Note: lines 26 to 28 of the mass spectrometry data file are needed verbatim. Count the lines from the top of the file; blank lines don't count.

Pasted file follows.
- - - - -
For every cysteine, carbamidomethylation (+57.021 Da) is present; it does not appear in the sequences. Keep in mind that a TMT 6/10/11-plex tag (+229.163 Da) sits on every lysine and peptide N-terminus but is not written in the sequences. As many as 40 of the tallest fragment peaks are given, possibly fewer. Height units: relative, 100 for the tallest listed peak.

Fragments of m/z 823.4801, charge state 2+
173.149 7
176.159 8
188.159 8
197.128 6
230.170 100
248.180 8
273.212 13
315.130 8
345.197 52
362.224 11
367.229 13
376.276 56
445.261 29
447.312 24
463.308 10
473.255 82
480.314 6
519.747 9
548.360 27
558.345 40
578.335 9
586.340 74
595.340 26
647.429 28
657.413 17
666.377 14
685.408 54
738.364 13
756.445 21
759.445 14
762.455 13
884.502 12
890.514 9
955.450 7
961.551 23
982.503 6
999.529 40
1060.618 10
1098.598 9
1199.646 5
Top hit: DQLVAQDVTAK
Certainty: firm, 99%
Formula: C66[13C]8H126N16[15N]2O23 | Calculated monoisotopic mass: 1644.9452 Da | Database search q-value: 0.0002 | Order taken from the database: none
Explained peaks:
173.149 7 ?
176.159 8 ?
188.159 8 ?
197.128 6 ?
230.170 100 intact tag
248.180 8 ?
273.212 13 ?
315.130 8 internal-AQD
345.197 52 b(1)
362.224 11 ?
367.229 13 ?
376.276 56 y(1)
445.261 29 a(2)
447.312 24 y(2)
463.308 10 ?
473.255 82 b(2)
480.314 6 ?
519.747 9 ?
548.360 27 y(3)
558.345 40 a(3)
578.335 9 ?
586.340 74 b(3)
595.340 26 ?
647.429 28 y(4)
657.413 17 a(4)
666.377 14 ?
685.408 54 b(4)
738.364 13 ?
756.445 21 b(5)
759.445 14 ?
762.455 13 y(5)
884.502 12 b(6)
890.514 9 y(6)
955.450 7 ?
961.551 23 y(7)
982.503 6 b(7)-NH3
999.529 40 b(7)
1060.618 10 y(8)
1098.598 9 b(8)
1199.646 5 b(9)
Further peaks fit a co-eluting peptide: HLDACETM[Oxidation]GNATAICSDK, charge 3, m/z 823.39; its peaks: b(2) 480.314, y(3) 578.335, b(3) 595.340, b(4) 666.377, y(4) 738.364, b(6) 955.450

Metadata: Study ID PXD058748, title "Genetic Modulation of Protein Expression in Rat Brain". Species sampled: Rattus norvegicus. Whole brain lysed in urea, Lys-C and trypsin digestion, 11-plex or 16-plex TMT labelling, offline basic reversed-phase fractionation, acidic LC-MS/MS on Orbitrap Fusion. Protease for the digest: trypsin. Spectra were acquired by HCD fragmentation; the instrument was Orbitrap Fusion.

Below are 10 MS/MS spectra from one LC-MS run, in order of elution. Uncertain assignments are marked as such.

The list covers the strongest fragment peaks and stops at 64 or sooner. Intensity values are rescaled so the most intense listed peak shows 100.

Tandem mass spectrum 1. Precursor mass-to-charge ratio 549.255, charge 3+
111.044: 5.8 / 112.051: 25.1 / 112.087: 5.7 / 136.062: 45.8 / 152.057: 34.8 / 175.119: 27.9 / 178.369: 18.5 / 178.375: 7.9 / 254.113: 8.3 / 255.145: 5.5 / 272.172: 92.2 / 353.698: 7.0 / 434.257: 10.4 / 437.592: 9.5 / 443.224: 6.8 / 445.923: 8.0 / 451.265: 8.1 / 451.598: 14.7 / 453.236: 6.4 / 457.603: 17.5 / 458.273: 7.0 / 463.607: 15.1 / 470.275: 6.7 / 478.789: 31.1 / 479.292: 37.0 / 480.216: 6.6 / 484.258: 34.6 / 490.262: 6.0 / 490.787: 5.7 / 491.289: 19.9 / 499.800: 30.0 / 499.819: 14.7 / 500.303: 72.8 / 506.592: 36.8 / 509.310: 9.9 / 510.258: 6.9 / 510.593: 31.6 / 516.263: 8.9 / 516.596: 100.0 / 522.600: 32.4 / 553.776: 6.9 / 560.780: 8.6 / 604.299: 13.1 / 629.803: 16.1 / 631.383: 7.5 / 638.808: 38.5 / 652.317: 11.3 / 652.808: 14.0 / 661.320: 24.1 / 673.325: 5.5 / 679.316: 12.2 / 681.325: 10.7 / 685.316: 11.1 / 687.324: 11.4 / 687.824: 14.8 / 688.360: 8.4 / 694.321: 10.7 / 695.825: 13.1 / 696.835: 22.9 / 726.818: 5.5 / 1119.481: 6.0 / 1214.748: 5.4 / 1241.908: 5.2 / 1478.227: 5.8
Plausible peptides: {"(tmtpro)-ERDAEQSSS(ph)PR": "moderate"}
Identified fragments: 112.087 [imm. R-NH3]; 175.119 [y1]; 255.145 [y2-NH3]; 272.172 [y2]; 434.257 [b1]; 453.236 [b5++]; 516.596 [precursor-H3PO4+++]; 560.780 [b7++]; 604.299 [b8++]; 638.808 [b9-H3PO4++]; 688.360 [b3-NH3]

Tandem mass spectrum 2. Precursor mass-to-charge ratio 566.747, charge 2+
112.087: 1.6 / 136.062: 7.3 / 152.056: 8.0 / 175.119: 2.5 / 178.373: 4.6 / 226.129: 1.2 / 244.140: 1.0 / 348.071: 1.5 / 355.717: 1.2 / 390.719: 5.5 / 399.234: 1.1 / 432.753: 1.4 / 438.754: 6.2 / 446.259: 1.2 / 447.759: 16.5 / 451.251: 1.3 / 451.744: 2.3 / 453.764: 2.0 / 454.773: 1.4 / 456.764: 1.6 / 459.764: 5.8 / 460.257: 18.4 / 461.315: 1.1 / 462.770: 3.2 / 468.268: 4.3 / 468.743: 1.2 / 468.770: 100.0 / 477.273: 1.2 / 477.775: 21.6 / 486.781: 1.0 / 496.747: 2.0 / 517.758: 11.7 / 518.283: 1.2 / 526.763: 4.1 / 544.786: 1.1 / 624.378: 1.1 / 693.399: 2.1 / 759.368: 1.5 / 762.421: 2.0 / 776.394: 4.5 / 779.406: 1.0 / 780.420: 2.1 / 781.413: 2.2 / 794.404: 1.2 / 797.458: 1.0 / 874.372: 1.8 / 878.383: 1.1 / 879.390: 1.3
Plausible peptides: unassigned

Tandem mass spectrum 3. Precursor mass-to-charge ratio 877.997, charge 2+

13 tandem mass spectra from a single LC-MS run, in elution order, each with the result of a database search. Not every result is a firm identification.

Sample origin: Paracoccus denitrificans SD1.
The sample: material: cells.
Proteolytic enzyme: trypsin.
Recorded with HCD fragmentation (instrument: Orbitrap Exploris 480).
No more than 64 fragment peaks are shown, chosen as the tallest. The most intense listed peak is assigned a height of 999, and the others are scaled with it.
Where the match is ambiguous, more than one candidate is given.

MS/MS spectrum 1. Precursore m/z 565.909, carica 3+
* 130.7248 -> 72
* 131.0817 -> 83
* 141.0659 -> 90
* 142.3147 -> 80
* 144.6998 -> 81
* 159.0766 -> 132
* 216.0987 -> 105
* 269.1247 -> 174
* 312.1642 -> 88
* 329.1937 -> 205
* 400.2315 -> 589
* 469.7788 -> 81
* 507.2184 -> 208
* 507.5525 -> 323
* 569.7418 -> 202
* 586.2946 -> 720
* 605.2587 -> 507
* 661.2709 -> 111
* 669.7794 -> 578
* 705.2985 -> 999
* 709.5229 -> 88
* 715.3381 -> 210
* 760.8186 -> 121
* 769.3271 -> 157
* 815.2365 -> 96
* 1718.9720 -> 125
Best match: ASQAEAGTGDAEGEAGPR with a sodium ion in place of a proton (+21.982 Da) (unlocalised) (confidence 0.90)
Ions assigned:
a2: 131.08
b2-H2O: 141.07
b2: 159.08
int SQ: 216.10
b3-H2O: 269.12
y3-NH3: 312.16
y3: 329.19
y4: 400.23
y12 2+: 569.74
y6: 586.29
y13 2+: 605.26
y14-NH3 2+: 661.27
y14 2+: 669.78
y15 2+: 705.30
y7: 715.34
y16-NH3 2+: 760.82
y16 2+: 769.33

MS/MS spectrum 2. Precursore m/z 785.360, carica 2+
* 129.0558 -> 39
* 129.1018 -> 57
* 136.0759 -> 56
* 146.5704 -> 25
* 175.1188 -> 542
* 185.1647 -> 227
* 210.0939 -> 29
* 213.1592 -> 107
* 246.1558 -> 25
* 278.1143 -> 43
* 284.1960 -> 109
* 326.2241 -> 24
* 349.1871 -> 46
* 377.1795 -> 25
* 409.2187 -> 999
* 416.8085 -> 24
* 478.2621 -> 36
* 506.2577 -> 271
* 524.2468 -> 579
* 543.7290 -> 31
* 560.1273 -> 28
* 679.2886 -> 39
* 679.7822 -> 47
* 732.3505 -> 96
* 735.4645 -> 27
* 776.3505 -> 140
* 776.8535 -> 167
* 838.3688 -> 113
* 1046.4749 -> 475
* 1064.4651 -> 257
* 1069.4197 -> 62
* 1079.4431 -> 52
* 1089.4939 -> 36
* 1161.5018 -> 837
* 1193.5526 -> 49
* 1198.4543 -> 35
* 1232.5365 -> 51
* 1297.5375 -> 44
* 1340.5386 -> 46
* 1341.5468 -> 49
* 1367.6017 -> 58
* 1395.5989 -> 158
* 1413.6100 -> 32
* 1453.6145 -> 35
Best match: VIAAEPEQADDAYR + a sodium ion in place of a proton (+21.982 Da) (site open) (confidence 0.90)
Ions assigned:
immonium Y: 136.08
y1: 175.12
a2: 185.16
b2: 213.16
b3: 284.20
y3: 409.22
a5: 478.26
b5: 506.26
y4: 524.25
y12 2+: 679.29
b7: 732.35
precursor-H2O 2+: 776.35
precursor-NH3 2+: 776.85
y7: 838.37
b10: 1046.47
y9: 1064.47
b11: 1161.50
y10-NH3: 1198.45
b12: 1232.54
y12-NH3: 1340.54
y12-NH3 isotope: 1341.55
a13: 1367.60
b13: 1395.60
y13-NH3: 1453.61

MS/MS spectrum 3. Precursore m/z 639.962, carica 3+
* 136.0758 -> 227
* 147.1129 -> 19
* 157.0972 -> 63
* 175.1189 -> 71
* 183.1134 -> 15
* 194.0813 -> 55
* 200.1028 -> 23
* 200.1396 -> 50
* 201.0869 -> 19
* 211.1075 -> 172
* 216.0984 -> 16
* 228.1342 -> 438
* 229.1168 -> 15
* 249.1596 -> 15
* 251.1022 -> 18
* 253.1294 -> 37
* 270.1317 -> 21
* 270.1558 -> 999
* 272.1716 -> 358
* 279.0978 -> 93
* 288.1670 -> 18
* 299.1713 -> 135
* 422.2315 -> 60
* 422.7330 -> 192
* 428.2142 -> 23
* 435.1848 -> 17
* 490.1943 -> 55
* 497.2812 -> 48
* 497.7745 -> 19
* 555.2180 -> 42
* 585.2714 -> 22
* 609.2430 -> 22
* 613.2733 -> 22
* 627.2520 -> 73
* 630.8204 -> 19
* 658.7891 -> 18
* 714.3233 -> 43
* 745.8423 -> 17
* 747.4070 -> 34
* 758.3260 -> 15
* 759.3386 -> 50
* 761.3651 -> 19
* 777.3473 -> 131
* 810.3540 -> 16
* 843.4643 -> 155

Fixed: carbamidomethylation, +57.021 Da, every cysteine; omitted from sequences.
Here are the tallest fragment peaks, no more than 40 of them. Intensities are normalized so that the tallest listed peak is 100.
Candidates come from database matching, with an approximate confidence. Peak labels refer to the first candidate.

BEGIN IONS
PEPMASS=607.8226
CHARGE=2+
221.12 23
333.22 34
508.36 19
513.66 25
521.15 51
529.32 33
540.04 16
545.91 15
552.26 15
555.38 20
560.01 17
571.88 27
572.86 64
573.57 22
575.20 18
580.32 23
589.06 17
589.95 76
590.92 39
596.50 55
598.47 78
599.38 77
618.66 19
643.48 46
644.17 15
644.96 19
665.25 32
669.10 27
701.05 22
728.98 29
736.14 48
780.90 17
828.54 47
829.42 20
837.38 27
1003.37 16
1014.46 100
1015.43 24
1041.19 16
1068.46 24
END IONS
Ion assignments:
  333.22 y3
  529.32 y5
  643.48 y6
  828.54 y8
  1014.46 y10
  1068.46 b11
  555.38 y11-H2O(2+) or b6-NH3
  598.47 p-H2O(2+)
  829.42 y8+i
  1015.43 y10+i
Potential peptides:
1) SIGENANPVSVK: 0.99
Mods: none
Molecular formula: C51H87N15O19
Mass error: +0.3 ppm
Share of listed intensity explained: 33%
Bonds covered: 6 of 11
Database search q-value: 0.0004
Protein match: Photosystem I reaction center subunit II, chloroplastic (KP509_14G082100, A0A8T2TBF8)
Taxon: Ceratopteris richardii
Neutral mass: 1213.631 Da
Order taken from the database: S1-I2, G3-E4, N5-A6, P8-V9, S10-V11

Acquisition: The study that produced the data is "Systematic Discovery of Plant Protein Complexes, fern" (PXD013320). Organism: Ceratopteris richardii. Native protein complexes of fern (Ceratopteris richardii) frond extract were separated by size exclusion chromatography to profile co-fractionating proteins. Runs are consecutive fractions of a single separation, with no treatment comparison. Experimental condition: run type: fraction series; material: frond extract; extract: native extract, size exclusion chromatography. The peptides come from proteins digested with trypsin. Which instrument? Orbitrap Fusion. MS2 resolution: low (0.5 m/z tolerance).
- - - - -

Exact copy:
647.429 28
657.413 17
666.377 14